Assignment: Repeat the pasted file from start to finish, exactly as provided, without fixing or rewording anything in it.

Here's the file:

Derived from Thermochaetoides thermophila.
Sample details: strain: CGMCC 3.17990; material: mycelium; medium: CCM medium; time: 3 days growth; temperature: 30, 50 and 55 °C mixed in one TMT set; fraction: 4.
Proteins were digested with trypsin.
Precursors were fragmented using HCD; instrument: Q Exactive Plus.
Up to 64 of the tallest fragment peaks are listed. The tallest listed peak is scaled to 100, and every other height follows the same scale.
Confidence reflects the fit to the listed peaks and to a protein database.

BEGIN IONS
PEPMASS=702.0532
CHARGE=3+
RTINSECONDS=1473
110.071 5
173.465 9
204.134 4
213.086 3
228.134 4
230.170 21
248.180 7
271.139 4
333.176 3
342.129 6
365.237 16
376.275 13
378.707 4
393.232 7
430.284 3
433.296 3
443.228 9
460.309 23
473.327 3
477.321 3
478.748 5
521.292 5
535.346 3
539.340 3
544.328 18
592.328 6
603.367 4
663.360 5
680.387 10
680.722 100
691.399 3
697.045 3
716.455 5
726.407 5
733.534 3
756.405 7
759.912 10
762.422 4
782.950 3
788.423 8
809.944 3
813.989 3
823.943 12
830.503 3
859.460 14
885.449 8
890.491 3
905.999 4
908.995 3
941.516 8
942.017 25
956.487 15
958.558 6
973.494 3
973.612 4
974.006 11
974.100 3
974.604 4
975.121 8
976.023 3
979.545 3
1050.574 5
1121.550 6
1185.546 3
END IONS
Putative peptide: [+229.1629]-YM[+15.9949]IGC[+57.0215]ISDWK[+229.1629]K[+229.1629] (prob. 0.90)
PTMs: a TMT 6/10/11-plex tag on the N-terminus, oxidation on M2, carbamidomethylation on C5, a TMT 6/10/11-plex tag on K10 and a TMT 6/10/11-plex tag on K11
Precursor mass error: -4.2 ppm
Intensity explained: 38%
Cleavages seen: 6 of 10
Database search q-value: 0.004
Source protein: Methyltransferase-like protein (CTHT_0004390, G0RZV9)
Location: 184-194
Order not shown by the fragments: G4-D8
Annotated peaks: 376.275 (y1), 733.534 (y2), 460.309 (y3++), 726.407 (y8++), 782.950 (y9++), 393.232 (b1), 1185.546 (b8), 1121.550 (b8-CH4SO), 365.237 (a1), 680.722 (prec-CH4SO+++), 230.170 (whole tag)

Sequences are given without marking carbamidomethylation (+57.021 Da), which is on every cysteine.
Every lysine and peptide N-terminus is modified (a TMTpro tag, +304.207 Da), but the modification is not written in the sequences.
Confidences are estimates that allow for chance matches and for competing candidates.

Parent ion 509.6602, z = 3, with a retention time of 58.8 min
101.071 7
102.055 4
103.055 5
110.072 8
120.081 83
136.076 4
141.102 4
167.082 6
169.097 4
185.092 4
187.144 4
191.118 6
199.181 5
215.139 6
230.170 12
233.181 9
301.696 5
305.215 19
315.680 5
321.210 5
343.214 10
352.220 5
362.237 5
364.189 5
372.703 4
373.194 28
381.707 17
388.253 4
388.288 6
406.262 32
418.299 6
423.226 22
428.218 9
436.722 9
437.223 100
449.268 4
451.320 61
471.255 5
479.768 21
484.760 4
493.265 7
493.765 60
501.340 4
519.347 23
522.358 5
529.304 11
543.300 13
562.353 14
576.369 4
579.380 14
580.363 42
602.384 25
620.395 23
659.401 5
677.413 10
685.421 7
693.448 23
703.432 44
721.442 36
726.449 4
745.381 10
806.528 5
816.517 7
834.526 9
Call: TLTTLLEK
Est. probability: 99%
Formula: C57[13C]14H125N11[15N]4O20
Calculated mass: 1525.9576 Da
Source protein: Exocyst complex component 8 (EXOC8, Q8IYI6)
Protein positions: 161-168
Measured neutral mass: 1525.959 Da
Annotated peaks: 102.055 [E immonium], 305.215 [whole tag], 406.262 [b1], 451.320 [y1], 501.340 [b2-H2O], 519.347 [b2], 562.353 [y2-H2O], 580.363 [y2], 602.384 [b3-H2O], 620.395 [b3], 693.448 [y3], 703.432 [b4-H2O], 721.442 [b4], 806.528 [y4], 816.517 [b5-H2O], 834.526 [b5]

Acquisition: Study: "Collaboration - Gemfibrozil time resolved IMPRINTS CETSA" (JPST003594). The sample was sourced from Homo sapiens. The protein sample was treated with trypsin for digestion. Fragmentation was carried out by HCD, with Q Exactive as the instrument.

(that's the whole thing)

Derived from Thermochaetoides thermophila.
Sample details: strain: CGMCC 3.17990; material: mycelium; medium: CCM medium; time: 3 days growth; temperature: 30, 50 and 55 °C mixed in one TMT set; fraction: 4.
Proteins were digested with trypsin.
Precursors were fragmented using HCD; instrument: Q Exactive Plus.
Up to 64 of the tallest fragment peaks are listed. The tallest listed peak is scaled to 100, and every other height follows the same scale.
Confidence reflects the fit to the listed peaks and to a protein database.

BEGIN IONS
PEPMASS=702.0532
CHARGE=3+
RTINSECONDS=1473
110.071 5
173.465 9
204.134 4
213.086 3
228.134 4
230.170 21
248.180 7
271.139 4
333.176 3
342.129 6
365.237 16
376.275 13
378.707 4
393.232 7
430.284 3
433.296 3
443.228 9
460.309 23
473.327 3
477.321 3
478.748 5
521.292 5
535.346 3
539.340 3
544.328 18
592.328 6
603.367 4
663.360 5
680.387 10
680.722 100
691.399 3
697.045 3
716.455 5
726.407 5
733.534 3
756.405 7
759.912 10
762.422 4
782.950 3
788.423 8
809.944 3
813.989 3
823.943 12
830.503 3
859.460 14
885.449 8
890.491 3
905.999 4
908.995 3
941.516 8
942.017 25
956.487 15
958.558 6
973.494 3
973.612 4
974.006 11
974.100 3
974.604 4
975.121 8
976.023 3
979.545 3
1050.574 5
1121.550 6
1185.546 3
END IONS
Putative peptide: [+229.1629]-YM[+15.9949]IGC[+57.0215]ISDWK[+229.1629]K[+229.1629] (prob. 0.90)
PTMs: a TMT 6/10/11-plex tag on the N-terminus, oxidation on M2, carbamidomethylation on C5, a TMT 6/10/11-plex tag on K10 and a TMT 6/10/11-plex tag on K11
Precursor mass error: -4.2 ppm
Intensity explained: 38%
Cleavages seen: 6 of 10
Database search q-value: 0.004
Source protein: Methyltransferase-like protein (CTHT_0004390, G0RZV9)
Location: 184-194
Order not shown by the fragments: G4-D8
Annotated peaks: 376.275 (y1), 733.534 (y2), 460.309 (y3++), 726.407 (y8++), 782.950 (y9++), 393.232 (b1), 1185.546 (b8), 1121.550 (b8-CH4SO), 365.237 (a1), 680.722 (prec-CH4SO+++), 230.170 (whole tag)

Sequences are given without marking carbamidomethylation (+57.021 Da), which is on every cysteine.
Every lysine and peptide N-terminus is modified (a TMTpro tag, +304.207 Da), but the modification is not written in the sequences.
Confidences are estimates that allow for chance matches and for competing candidates.

Parent ion 509.6602, z = 3, with a retention time of 58.8 min
101.071 7
102.055 4
103.055 5
110.072 8
120.081 83
136.076 4
141.102 4
167.082 6
169.097 4
185.092 4
187.144 4
191.118 6
199.181 5
215.139 6
230.170 12
233.181 9
301.696 5
305.215 19
315.680 5
321.210 5
343.214 10
352.220 5
362.237 5
364.189 5
372.703 4
373.194 28
381.707 17
388.253 4
388.288 6
406.262 32
418.299 6
423.226 22
428.218 9
436.722 9
437.223 100
449.268 4
451.320 61
471.255 5
479.768 21
484.760 4
493.265 7
493.765 60
501.340 4
519.347 23
522.358 5
529.304 11
543.300 13
562.353 14
576.369 4
579.380 14
580.363 42
602.384 25
620.395 23
659.401 5
677.413 10
685.421 7
693.448 23
703.432 44
721.442 36
726.449 4
745.381 10
806.528 5
816.517 7
834.526 9
Call: TLTTLLEK
Est. probability: 99%
Formula: C57[13C]14H125N11[15N]4O20
Calculated mass: 1525.9576 Da
Source protein: Exocyst complex component 8 (EXOC8, Q8IYI6)
Protein positions: 161-168
Measured neutral mass: 1525.959 Da
Annotated peaks: 102.055 [E immonium], 305.215 [whole tag], 406.262 [b1], 451.320 [y1], 501.340 [b2-H2O], 519.347 [b2], 562.353 [y2-H2O], 580.363 [y2], 602.384 [b3-H2O], 620.395 [b3], 693.448 [y3], 703.432 [b4-H2O], 721.442 [b4], 806.528 [y4], 816.517 [b5-H2O], 834.526 [b5]

Acquisition: Study: "Collaboration - Gemfibrozil time resolved IMPRINTS CETSA" (JPST003594). The sample was sourced from Homo sapiens. The protein sample was treated with trypsin for digestion. Fragmentation was carried out by HCD, with Q Exactive as the instrument.